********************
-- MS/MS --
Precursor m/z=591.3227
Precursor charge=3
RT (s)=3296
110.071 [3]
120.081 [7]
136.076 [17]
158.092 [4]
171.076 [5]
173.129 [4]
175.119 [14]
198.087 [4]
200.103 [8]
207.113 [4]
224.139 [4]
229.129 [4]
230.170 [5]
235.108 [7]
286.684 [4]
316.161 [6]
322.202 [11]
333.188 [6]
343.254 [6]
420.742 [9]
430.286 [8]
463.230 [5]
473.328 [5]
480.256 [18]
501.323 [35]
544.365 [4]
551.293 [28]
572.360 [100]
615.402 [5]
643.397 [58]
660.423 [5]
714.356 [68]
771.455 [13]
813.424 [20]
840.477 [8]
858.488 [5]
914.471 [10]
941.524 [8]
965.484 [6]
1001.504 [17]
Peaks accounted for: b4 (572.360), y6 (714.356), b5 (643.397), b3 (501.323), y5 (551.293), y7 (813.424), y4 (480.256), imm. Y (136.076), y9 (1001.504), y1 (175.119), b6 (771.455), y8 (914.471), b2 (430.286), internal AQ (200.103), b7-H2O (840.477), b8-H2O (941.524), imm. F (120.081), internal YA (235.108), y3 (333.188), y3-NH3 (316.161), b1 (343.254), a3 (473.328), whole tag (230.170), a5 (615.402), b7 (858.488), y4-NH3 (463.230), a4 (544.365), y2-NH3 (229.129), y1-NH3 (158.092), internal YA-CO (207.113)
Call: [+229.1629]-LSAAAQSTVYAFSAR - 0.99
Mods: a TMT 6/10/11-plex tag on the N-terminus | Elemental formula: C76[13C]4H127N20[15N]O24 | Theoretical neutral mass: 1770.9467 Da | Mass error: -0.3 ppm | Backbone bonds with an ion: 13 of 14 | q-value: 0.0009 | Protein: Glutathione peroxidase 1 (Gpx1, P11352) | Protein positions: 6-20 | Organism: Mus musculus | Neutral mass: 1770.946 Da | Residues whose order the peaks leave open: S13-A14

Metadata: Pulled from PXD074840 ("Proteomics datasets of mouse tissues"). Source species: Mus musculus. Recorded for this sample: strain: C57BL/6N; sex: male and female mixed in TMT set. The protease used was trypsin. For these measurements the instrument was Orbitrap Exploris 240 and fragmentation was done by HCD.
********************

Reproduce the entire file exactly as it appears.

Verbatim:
-- MS/MS --
Precursor m/z=591.3227
Precursor charge=3
RT (s)=3296
110.071 [3]
120.081 [7]
136.076 [17]
158.092 [4]
171.076 [5]
173.129 [4]
175.119 [14]
198.087 [4]
200.103 [8]
207.113 [4]
224.139 [4]
229.129 [4]
230.170 [5]
235.108 [7]
286.684 [4]
316.161 [6]
322.202 [11]
333.188 [6]
343.254 [6]
420.742 [9]
430.286 [8]
463.230 [5]
473.328 [5]
480.256 [18]
501.323 [35]
544.365 [4]
551.293 [28]
572.360 [100]
615.402 [5]
643.397 [58]
660.423 [5]
714.356 [68]
771.455 [13]
813.424 [20]
840.477 [8]
858.488 [5]
914.471 [10]
941.524 [8]
965.484 [6]
1001.504 [17]
Peaks accounted for: b4 (572.360), y6 (714.356), b5 (643.397), b3 (501.323), y5 (551.293), y7 (813.424), y4 (480.256), imm. Y (136.076), y9 (1001.504), y1 (175.119), b6 (771.455), y8 (914.471), b2 (430.286), internal AQ (200.103), b7-H2O (840.477), b8-H2O (941.524), imm. F (120.081), internal YA (235.108), y3 (333.188), y3-NH3 (316.161), b1 (343.254), a3 (473.328), whole tag (230.170), a5 (615.402), b7 (858.488), y4-NH3 (463.230), a4 (544.365), y2-NH3 (229.129), y1-NH3 (158.092), internal YA-CO (207.113)
Call: [+229.1629]-LSAAAQSTVYAFSAR - 0.99
Mods: a TMT 6/10/11-plex tag on the N-terminus | Elemental formula: C76[13C]4H127N20[15N]O24 | Theoretical neutral mass: 1770.9467 Da | Mass error: -0.3 ppm | Backbone bonds with an ion: 13 of 14 | q-value: 0.0009 | Protein: Glutathione peroxidase 1 (Gpx1, P11352) | Protein positions: 6-20 | Organism: Mus musculus | Neutral mass: 1770.946 Da | Residues whose order the peaks leave open: S13-A14

Metadata: Pulled from PXD074840 ("Proteomics datasets of mouse tissues"). Source species: Mus musculus. Recorded for this sample: strain: C57BL/6N; sex: male and female mixed in TMT set. The protease used was trypsin. For these measurements the instrument was Orbitrap Exploris 240 and fragmentation was done by HCD.